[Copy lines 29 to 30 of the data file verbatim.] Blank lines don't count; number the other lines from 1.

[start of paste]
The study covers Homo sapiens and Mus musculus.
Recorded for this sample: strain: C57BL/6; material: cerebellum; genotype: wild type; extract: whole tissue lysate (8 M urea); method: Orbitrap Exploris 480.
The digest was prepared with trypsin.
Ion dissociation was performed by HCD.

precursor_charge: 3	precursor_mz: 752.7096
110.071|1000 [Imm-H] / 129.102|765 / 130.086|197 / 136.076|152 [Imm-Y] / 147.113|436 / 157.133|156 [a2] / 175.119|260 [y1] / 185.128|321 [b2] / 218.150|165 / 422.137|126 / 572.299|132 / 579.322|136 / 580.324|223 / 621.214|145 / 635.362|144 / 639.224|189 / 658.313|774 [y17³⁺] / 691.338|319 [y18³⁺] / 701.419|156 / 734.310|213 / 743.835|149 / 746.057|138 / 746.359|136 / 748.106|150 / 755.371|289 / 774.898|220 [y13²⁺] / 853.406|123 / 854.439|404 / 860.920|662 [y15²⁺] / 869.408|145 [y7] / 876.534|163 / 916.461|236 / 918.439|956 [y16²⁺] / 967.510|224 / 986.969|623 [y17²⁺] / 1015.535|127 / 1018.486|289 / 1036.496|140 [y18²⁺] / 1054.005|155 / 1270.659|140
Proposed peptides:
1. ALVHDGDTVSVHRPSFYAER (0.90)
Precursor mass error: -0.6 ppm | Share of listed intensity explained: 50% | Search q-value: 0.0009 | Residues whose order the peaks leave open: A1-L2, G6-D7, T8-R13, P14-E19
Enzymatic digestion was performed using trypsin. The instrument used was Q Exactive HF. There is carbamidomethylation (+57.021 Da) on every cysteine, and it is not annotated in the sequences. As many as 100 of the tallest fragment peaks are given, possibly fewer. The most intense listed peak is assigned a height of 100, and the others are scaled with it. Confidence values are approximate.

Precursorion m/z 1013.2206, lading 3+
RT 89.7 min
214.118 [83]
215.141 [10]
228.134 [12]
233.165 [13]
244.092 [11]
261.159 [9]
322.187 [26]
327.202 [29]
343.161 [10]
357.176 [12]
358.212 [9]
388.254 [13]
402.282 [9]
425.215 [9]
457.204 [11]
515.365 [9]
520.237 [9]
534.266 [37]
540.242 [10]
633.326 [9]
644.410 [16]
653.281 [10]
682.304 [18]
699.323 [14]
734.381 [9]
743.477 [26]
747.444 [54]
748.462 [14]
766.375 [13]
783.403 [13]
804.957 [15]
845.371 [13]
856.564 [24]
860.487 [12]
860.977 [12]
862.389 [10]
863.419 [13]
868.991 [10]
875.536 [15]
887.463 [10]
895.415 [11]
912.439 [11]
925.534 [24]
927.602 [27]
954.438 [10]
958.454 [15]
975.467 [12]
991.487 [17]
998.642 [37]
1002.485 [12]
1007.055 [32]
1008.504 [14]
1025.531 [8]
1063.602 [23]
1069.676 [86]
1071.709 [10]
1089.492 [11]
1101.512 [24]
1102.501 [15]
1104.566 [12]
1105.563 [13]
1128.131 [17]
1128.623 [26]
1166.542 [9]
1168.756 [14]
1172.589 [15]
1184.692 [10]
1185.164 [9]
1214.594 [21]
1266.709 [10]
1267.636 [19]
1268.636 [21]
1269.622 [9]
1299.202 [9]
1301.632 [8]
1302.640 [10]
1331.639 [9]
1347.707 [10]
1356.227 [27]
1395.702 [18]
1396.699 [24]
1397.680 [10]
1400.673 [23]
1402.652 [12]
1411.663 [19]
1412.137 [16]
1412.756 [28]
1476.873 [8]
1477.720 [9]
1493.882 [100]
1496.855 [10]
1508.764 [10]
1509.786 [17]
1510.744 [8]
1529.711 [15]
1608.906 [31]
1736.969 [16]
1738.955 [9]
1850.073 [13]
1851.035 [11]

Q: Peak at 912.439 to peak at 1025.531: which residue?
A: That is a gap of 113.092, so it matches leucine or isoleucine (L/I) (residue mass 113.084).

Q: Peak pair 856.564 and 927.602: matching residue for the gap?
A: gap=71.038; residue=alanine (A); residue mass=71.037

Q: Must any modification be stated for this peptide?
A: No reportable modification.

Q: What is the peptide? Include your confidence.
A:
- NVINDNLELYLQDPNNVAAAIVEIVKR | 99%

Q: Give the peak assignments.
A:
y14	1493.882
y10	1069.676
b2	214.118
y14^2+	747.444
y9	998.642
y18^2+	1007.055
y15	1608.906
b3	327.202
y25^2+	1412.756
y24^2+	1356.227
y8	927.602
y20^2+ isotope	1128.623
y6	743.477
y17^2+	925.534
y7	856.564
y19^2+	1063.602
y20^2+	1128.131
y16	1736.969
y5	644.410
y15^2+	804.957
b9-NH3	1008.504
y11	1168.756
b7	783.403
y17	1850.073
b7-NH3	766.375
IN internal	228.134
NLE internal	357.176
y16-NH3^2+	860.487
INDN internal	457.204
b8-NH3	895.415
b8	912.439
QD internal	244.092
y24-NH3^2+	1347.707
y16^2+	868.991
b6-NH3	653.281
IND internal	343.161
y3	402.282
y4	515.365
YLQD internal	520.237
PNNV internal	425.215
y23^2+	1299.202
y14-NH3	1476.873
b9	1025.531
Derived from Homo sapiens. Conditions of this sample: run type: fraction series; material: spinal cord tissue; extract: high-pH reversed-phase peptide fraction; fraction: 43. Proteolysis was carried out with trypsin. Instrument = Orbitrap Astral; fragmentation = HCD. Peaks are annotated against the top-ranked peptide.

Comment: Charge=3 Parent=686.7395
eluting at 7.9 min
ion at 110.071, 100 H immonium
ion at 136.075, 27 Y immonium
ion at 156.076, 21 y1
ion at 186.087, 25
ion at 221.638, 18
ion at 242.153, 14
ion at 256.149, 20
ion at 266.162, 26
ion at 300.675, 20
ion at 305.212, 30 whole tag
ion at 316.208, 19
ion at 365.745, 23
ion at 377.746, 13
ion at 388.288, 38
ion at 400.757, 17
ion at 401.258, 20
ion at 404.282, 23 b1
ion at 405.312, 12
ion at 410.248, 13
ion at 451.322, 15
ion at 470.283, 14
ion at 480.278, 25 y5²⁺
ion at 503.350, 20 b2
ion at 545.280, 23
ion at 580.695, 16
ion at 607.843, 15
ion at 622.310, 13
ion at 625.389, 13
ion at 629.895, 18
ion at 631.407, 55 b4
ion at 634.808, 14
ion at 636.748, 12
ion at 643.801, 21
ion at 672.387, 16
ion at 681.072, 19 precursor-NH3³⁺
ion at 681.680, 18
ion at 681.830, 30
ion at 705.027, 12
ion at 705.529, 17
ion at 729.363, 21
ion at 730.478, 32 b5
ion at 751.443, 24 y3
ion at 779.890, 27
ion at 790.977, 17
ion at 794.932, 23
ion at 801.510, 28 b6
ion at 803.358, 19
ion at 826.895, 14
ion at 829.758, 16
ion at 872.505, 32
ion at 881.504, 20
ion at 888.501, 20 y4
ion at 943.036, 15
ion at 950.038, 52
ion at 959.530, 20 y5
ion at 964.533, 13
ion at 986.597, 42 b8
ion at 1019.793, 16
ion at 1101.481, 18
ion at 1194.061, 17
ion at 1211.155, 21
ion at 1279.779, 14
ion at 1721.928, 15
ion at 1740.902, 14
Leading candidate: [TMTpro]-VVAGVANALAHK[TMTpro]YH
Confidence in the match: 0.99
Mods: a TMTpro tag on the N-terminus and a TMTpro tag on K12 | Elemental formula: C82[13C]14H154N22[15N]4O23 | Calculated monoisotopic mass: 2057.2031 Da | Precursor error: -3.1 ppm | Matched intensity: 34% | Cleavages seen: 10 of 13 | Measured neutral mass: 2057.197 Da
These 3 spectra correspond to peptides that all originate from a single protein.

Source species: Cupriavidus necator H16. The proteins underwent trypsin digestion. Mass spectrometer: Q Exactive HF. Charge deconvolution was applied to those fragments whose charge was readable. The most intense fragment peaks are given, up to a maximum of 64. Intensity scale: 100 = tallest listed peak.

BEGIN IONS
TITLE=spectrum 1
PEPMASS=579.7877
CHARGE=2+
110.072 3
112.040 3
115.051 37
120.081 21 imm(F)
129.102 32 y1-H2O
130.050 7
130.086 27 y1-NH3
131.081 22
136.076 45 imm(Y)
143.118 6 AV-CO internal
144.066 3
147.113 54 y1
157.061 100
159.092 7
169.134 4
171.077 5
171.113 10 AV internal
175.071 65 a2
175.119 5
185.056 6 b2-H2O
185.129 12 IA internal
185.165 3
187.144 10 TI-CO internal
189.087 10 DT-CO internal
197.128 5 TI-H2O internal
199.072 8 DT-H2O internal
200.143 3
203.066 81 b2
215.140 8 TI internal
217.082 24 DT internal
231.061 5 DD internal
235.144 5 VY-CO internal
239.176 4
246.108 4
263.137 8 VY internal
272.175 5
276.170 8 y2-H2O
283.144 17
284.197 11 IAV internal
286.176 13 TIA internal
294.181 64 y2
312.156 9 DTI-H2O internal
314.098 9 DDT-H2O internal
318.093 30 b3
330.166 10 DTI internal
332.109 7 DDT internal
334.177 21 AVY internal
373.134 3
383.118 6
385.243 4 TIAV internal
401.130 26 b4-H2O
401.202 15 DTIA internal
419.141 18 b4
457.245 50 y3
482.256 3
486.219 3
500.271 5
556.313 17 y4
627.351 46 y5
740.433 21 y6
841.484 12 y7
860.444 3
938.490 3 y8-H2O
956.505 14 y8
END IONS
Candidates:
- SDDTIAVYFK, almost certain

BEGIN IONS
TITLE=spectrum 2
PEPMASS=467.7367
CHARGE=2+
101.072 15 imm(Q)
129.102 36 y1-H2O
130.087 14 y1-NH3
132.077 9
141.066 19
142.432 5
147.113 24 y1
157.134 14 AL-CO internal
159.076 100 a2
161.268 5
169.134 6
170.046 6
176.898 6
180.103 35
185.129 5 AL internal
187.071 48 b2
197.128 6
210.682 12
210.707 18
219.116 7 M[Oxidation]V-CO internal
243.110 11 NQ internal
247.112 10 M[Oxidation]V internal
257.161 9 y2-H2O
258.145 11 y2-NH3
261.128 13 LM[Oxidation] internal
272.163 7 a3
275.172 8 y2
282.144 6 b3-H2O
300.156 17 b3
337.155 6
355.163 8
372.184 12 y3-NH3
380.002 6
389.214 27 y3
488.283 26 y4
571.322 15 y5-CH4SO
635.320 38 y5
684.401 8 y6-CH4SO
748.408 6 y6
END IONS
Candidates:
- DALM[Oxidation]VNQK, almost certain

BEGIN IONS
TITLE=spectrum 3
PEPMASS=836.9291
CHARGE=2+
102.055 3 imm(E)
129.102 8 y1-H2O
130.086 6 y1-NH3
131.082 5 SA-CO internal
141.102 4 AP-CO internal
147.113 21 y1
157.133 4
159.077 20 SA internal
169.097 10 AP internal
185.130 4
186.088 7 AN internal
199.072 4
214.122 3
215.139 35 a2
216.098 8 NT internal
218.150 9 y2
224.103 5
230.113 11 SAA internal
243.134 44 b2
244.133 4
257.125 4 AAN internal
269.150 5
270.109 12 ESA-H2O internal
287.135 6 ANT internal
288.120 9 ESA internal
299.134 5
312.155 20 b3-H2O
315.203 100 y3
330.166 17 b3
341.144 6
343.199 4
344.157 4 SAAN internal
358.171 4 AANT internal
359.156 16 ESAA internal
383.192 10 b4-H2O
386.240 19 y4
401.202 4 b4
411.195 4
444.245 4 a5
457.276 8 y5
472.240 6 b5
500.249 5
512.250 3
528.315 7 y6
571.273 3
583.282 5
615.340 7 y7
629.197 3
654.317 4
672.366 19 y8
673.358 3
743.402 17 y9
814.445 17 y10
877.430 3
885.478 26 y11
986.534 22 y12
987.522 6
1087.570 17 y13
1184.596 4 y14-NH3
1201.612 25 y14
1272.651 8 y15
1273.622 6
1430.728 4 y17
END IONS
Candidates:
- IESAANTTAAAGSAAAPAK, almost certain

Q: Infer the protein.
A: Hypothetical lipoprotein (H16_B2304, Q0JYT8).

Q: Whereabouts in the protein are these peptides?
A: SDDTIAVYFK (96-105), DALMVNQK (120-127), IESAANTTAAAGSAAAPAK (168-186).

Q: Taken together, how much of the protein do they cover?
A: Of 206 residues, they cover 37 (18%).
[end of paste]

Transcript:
520.237 [9]
534.266 [37]